I returned to the guest house.  It was lunch time.  I hadn't eaten anything the whole day.  I was hungry, tired, and depressed.  I decided not to risk the canteen on campus, but walked over to the Kalina fork to Seetha Vihar, an Udipi restaurant.  I had that wonderful invention called the Bombay meal for just twelve bucks--a platter with six puris, three vegetables, dal, rasam, papad, rice, pickles, and one sweet dish. At least the meal was a success.  I walked back with a full stomach, feeling slightly better.  This was one of the wonderful things about Bombay, I thought.  You could simply lose yourself in its hustle and bustle; no one gave a damn who you were.  The anonymity was comforting.  I crashed out in my room and slept through the afternoon.

    I gathered my scatterd wits about me that evening and decided to go to Ranjit Studios the next day.  At least I could register our script, or whatever of it we'd written.  I also decided to call Neha from the public booth across the road.  The phone rang thrice before it was picked up.

    "Hello, this is Rahul here, please may I speak to Neha." It was Neha's father.  "Just a minute, please," he said.  I could hear him holler for her:  "It's his phone."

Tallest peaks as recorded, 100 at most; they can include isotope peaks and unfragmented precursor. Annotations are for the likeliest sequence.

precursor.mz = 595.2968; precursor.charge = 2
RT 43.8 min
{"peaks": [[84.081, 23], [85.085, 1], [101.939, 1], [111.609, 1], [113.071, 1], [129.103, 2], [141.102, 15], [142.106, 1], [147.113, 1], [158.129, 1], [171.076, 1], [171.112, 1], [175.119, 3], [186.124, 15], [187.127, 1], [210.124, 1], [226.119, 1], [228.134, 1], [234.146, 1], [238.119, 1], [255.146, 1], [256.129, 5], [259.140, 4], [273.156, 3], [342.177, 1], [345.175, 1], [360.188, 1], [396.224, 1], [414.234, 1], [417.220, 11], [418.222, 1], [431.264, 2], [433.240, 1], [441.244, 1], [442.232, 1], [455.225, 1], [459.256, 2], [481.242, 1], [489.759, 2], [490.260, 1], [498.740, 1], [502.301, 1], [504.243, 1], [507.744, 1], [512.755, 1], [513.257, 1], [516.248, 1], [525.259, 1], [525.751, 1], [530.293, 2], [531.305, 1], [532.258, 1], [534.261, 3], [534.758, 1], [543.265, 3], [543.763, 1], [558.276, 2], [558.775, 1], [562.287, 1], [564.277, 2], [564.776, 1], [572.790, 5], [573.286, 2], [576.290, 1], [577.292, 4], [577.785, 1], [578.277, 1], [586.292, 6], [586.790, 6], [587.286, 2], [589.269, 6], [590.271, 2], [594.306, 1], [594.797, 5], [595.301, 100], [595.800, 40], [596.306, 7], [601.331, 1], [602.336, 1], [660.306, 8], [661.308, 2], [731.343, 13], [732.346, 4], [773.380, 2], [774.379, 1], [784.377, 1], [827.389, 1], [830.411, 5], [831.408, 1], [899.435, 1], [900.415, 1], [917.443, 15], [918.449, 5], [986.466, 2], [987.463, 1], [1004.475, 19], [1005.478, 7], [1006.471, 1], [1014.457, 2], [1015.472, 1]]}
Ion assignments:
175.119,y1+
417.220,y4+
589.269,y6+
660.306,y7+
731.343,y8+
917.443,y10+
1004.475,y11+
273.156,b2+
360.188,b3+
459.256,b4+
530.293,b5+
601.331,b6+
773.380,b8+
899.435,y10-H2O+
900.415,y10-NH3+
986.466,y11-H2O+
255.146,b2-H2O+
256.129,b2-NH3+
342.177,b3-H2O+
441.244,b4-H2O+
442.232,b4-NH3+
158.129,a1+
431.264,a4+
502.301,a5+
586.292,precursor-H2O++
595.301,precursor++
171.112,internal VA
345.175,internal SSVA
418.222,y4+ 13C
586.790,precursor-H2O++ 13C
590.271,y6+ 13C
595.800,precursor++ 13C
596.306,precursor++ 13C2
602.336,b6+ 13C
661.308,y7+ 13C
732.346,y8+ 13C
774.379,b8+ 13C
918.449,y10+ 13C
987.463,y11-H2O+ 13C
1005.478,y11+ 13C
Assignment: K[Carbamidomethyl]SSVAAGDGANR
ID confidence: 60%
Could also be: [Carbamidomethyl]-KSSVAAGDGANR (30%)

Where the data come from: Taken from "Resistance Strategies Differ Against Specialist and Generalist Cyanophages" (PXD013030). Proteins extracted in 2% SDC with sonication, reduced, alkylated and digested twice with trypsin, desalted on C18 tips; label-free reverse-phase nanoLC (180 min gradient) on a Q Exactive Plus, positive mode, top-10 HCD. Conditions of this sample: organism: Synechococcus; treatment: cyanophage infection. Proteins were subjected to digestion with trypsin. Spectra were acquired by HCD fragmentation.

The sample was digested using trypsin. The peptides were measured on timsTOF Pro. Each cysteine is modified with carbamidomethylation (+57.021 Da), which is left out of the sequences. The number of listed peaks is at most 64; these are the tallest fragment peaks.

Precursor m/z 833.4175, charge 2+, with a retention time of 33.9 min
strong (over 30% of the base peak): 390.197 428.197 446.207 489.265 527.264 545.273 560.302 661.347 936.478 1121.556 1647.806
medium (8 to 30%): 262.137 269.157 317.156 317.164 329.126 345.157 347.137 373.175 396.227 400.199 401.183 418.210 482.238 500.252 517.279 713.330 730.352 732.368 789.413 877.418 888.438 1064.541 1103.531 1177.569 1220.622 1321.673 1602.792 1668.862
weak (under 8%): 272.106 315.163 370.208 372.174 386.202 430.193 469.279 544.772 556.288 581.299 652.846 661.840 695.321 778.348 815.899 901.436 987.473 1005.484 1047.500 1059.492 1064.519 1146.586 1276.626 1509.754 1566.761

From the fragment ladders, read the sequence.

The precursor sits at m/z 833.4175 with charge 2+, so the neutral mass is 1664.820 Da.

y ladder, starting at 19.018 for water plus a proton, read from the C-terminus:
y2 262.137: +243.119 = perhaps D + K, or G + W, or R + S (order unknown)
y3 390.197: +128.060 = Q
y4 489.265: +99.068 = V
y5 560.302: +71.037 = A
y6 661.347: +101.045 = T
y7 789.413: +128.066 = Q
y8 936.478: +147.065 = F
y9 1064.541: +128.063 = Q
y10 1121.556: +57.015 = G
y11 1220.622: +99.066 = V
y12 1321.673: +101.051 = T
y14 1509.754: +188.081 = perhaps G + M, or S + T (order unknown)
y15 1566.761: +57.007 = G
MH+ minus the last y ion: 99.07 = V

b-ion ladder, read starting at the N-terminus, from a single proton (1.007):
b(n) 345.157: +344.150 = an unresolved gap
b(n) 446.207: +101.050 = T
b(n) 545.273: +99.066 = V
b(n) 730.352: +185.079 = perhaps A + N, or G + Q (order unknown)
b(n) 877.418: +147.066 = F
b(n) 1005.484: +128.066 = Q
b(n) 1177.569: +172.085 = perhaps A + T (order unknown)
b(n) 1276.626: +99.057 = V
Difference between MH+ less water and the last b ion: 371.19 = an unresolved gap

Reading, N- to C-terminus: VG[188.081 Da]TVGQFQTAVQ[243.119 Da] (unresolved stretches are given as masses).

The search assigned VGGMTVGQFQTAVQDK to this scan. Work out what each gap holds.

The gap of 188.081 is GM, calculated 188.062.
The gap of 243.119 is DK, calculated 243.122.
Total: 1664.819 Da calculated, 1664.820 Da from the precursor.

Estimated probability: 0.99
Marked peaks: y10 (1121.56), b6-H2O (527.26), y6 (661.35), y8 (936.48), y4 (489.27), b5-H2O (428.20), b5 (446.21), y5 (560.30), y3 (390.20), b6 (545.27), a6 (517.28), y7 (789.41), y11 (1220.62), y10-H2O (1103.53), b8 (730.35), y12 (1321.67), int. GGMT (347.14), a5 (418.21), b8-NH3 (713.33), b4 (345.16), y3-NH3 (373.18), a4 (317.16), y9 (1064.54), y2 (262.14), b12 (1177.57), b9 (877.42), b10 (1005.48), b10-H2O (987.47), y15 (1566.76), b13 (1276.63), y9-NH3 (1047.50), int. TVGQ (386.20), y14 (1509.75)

"Hello, Rahul, where are you calling from?" It was amazing how Neha asked the most uncomfortable questions right off the bat.

    "Unhnh....from home, of course."  "Home" sounded so odd, though.

    "But I've been trying to call you since yesterday."

    "Sorry, darling.  I am just calling to say that I shall be arriving you the day after, on Diwali."

    There was a slight pause; I could hear Neha suck her breath in as she said, quite exicited, "That's w-o-n-d-e-r-ful. Are you coming in on the Bombay Express?"

Another uncomfortable question.

    "Unnh, yes.  But you know how these trains are. Please don't send anyone to pick me up, ok?  I know my way home."

    "If you say so, honey."

    "Please."

    "All right."

    "See you on Friday."

    "See you."

    Neha paused before she said softly, "We love you."

    "I love `we' too."

 
  Copyright © 2005 - Makarand Paranjape